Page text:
What is Squillamorph?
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Below is the development log for Squillamorph. It is GIF heavy and it might take a while to load them all.
Hey everyone! Just a short update because I am going away for a week and don't have as much time as normal to write this!
I've been working through a list of fixes and improvements for the existing game content for a while now. While this is all necessary work, I just had to do something different this week. So I revisited what will be the next enemy in the game, the Kobold! It's been ages since I last worked on it and I wanted to complete it's core functionality, which I have done! It feels really fun to play with but definitely needs a ton of testing and balancing. I'll give a quick recap of them as I can't remember how much I talked about them before.
Their attack is very different to the current enemies because it is ranged. The laser beam they fire will go through everything except walls. This makes controlling them a bunch of fun because you can line up shots to hit multiple enemies at once! The ability of the Kobold is to throw a grenade sort of object. The grenade deals no damage but launches any creatures away from it on detonation. When I finish working on it, they should use the grenade to reach the player if they have to get up to a high platform. It works in a similar way to the Flop Shark leap ability.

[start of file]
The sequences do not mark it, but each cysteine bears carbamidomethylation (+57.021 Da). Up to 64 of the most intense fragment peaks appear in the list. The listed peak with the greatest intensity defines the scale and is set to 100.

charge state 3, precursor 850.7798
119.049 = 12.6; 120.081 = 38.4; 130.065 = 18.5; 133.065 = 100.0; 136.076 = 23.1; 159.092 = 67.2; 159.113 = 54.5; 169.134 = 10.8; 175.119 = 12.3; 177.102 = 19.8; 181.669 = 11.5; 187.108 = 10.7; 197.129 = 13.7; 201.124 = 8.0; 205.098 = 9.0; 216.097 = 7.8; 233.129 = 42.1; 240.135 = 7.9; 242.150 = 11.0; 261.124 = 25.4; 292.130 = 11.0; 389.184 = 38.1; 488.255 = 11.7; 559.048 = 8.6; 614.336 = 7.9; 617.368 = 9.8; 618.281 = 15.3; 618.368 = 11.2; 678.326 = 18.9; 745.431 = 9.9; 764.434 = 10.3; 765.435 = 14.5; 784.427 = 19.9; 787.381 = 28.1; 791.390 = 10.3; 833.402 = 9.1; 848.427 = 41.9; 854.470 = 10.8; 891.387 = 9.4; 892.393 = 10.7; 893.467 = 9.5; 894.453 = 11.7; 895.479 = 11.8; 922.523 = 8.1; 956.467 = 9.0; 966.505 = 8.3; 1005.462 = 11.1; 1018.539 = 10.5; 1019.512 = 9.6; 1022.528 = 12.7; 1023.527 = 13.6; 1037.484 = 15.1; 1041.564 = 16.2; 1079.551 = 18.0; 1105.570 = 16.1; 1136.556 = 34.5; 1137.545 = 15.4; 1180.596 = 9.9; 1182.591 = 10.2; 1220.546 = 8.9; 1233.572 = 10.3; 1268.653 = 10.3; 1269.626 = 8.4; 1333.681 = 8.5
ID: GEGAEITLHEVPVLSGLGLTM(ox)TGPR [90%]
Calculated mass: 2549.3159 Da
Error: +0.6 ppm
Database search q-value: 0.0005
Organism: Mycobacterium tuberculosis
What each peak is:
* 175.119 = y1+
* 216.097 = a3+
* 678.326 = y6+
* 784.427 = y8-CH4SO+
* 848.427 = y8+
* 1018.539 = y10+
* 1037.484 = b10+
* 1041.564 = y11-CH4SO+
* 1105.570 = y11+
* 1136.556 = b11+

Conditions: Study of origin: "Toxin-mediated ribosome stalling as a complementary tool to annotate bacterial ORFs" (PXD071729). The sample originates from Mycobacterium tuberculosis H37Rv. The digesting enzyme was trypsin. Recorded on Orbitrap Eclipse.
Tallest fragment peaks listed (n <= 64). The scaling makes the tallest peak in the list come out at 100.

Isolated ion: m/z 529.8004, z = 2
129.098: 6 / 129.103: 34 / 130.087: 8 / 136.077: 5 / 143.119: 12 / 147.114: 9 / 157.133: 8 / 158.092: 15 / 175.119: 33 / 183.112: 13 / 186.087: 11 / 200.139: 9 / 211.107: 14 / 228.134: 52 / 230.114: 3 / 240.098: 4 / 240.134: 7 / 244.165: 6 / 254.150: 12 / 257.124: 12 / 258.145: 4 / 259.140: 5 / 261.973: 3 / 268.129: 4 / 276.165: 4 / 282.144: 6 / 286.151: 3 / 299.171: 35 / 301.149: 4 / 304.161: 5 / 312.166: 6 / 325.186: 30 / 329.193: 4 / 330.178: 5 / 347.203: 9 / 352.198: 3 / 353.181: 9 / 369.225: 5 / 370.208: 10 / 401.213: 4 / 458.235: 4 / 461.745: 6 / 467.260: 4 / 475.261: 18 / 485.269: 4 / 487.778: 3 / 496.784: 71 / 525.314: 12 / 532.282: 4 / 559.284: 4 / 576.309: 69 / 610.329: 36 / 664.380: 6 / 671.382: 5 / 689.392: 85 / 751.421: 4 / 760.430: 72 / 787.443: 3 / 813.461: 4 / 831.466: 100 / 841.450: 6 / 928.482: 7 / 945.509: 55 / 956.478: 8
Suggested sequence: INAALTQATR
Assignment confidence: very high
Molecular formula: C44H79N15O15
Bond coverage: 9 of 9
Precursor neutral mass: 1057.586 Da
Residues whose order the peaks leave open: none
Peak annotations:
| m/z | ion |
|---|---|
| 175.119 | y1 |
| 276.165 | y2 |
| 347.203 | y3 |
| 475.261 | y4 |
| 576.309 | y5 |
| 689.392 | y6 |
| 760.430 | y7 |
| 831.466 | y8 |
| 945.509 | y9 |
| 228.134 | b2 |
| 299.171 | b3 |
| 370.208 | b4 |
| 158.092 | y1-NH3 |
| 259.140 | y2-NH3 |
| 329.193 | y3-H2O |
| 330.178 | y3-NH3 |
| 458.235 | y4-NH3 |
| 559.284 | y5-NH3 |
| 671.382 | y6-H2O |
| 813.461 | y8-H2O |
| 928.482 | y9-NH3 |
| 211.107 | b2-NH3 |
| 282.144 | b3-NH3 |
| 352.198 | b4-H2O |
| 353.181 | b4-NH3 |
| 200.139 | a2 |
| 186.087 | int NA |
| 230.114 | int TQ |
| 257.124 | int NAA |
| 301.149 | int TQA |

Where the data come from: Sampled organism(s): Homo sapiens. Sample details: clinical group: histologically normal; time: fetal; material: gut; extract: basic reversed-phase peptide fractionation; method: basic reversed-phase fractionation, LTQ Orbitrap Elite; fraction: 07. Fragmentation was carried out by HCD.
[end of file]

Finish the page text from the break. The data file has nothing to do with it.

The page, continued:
I'm very excited to keep working on this enemy as I've already had a blast testing it. Should be a lot of fun when it has its own levels!
Hey everyone! The past week has felt great for progress! I've worked on a ton of improvements which have made the game feel much more enjoyable to play. I've started to really enjoy testing it! Anyway, let's start with the level design changes.